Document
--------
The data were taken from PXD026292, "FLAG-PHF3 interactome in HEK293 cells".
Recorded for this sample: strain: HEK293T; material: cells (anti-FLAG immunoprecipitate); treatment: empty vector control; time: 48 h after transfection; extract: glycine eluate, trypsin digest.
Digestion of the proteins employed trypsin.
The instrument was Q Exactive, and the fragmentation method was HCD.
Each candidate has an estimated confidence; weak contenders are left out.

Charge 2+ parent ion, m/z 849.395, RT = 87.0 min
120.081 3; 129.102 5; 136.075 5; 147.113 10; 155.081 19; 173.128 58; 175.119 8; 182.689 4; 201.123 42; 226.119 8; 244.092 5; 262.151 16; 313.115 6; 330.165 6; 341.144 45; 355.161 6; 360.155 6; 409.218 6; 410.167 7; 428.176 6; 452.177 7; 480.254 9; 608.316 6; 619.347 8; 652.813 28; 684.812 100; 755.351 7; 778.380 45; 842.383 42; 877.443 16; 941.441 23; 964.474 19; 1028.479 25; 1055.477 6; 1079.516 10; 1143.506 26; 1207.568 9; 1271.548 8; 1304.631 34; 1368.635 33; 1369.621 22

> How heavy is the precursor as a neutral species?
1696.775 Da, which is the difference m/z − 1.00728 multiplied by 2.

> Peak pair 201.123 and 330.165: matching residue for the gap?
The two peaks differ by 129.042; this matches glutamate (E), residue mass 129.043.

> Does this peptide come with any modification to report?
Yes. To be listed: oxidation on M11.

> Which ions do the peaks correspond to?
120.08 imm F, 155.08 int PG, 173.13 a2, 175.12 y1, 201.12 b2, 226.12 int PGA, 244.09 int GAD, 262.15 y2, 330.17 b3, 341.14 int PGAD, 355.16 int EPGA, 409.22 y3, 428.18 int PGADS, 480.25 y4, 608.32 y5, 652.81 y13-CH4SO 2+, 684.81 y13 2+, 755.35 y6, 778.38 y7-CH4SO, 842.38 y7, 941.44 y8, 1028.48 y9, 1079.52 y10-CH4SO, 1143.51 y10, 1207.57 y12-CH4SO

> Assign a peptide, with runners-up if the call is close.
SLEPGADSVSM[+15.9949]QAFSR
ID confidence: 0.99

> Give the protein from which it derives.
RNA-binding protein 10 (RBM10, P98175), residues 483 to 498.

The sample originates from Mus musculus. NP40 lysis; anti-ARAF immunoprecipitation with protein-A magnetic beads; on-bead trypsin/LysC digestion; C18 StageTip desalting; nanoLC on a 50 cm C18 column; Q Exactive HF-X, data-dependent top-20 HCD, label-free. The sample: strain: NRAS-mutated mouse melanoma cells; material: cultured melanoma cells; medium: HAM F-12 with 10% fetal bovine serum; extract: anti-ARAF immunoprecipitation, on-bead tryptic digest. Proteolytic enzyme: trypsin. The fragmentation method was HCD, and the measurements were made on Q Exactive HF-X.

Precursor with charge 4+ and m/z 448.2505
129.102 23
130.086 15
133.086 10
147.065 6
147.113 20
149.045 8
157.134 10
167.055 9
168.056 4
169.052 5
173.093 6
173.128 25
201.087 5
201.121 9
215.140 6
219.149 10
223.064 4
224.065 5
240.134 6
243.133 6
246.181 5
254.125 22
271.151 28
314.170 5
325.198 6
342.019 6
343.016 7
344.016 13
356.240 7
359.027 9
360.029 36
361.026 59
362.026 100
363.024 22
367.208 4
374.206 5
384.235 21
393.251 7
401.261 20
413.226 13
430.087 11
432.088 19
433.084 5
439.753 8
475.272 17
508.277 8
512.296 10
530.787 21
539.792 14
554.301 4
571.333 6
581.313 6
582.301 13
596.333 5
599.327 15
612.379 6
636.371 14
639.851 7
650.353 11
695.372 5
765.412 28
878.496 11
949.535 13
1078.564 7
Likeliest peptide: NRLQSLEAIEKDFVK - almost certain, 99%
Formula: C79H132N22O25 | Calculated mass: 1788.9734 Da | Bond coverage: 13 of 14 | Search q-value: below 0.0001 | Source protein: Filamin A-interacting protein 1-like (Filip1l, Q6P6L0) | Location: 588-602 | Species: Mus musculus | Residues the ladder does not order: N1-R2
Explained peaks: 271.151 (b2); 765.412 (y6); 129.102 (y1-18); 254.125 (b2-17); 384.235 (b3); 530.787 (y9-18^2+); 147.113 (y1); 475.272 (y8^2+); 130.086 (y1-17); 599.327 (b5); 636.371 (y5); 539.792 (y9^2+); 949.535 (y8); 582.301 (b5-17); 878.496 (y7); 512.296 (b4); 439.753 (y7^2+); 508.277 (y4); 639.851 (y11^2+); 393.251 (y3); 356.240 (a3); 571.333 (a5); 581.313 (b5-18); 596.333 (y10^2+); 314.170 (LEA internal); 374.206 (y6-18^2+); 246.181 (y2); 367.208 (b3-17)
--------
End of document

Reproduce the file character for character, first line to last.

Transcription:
The data were taken from PXD026292, "FLAG-PHF3 interactome in HEK293 cells".
Recorded for this sample: strain: HEK293T; material: cells (anti-FLAG immunoprecipitate); treatment: empty vector control; time: 48 h after transfection; extract: glycine eluate, trypsin digest.
Digestion of the proteins employed trypsin.
The instrument was Q Exactive, and the fragmentation method was HCD.
Each candidate has an estimated confidence; weak contenders are left out.

Charge 2+ parent ion, m/z 849.395, RT = 87.0 min
120.081 3; 129.102 5; 136.075 5; 147.113 10; 155.081 19; 173.128 58; 175.119 8; 182.689 4; 201.123 42; 226.119 8; 244.092 5; 262.151 16; 313.115 6; 330.165 6; 341.144 45; 355.161 6; 360.155 6; 409.218 6; 410.167 7; 428.176 6; 452.177 7; 480.254 9; 608.316 6; 619.347 8; 652.813 28; 684.812 100; 755.351 7; 778.380 45; 842.383 42; 877.443 16; 941.441 23; 964.474 19; 1028.479 25; 1055.477 6; 1079.516 10; 1143.506 26; 1207.568 9; 1271.548 8; 1304.631 34; 1368.635 33; 1369.621 22

> How heavy is the precursor as a neutral species?
1696.775 Da, which is the difference m/z − 1.00728 multiplied by 2.

> Peak pair 201.123 and 330.165: matching residue for the gap?
The two peaks differ by 129.042; this matches glutamate (E), residue mass 129.043.

> Does this peptide come with any modification to report?
Yes. To be listed: oxidation on M11.

> Which ions do the peaks correspond to?
120.08 imm F, 155.08 int PG, 173.13 a2, 175.12 y1, 201.12 b2, 226.12 int PGA, 244.09 int GAD, 262.15 y2, 330.17 b3, 341.14 int PGAD, 355.16 int EPGA, 409.22 y3, 428.18 int PGADS, 480.25 y4, 608.32 y5, 652.81 y13-CH4SO 2+, 684.81 y13 2+, 755.35 y6, 778.38 y7-CH4SO, 842.38 y7, 941.44 y8, 1028.48 y9, 1079.52 y10-CH4SO, 1143.51 y10, 1207.57 y12-CH4SO

> Assign a peptide, with runners-up if the call is close.
SLEPGADSVSM[+15.9949]QAFSR
ID confidence: 0.99

> Give the protein from which it derives.
RNA-binding protein 10 (RBM10, P98175), residues 483 to 498.

The sample originates from Mus musculus. NP40 lysis; anti-ARAF immunoprecipitation with protein-A magnetic beads; on-bead trypsin/LysC digestion; C18 StageTip desalting; nanoLC on a 50 cm C18 column; Q Exactive HF-X, data-dependent top-20 HCD, label-free. The sample: strain: NRAS-mutated mouse melanoma cells; material: cultured melanoma cells; medium: HAM F-12 with 10% fetal bovine serum; extract: anti-ARAF immunoprecipitation, on-bead tryptic digest. Proteolytic enzyme: trypsin. The fragmentation method was HCD, and the measurements were made on Q Exactive HF-X.

Precursor with charge 4+ and m/z 448.2505
129.102 23
130.086 15
133.086 10
147.065 6
147.113 20
149.045 8
157.134 10
167.055 9
168.056 4
169.052 5
173.093 6
173.128 25
201.087 5
201.121 9
215.140 6
219.149 10
223.064 4
224.065 5
240.134 6
243.133 6
246.181 5
254.125 22
271.151 28
314.170 5
325.198 6
342.019 6
343.016 7
344.016 13
356.240 7
359.027 9
360.029 36
361.026 59
362.026 100
363.024 22
367.208 4
374.206 5
384.235 21
393.251 7
401.261 20
413.226 13
430.087 11
432.088 19
433.084 5
439.753 8
475.272 17
508.277 8
512.296 10
530.787 21
539.792 14
554.301 4
571.333 6
581.313 6
582.301 13
596.333 5
599.327 15
612.379 6
636.371 14
639.851 7
650.353 11
695.372 5
765.412 28
878.496 11
949.535 13
1078.564 7
Likeliest peptide: NRLQSLEAIEKDFVK - almost certain, 99%
Formula: C79H132N22O25 | Calculated mass: 1788.9734 Da | Bond coverage: 13 of 14 | Search q-value: below 0.0001 | Source protein: Filamin A-interacting protein 1-like (Filip1l, Q6P6L0) | Location: 588-602 | Species: Mus musculus | Residues the ladder does not order: N1-R2
Explained peaks: 271.151 (b2); 765.412 (y6); 129.102 (y1-18); 254.125 (b2-17); 384.235 (b3); 530.787 (y9-18^2+); 147.113 (y1); 475.272 (y8^2+); 130.086 (y1-17); 599.327 (b5); 636.371 (y5); 539.792 (y9^2+); 949.535 (y8); 582.301 (b5-17); 878.496 (y7); 512.296 (b4); 439.753 (y7^2+); 508.277 (y4); 639.851 (y11^2+); 393.251 (y3); 356.240 (a3); 571.333 (a5); 581.313 (b5-18); 596.333 (y10^2+); 314.170 (LEA internal); 374.206 (y6-18^2+); 246.181 (y2); 367.208 (b3-17)